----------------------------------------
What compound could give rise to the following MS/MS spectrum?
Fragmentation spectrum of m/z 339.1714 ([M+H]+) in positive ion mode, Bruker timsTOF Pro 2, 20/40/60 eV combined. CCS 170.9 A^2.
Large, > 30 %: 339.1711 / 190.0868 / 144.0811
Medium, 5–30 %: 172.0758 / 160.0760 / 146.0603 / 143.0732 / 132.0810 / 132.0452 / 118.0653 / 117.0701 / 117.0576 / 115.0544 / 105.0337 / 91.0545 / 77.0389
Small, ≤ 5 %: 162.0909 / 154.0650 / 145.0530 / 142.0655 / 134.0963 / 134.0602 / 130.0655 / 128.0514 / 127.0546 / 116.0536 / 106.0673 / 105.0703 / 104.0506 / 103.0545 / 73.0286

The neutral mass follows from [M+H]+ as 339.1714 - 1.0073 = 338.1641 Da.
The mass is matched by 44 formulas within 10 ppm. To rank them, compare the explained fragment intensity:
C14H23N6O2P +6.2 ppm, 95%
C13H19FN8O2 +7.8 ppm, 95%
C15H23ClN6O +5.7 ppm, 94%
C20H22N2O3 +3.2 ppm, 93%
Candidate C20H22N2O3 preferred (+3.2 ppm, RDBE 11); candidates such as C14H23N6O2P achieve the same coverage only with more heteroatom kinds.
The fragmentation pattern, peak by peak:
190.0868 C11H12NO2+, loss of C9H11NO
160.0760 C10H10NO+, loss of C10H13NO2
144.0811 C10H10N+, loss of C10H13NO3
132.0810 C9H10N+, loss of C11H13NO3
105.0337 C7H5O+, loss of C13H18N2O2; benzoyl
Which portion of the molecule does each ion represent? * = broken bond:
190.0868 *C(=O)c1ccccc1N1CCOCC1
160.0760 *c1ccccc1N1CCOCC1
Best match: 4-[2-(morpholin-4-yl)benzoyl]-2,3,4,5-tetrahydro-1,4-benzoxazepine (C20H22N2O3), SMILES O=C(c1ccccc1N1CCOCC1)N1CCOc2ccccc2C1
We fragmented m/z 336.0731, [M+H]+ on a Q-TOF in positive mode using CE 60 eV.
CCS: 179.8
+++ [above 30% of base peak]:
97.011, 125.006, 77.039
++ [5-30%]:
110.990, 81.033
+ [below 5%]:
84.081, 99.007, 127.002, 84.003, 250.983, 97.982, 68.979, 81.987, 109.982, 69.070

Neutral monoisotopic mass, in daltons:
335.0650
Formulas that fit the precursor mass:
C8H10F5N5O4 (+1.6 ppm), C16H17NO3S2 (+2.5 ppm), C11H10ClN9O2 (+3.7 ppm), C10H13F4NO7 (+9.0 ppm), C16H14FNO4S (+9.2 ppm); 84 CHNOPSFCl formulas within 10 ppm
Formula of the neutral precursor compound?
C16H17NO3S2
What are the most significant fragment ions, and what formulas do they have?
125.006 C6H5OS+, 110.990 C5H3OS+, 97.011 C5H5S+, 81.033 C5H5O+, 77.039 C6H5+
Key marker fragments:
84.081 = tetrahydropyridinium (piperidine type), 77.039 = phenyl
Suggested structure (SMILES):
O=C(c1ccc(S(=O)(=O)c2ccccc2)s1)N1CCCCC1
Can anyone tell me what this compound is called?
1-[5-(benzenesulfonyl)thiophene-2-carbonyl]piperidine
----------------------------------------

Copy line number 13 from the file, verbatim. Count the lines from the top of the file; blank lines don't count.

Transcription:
The fragmentation pattern, peak by peak: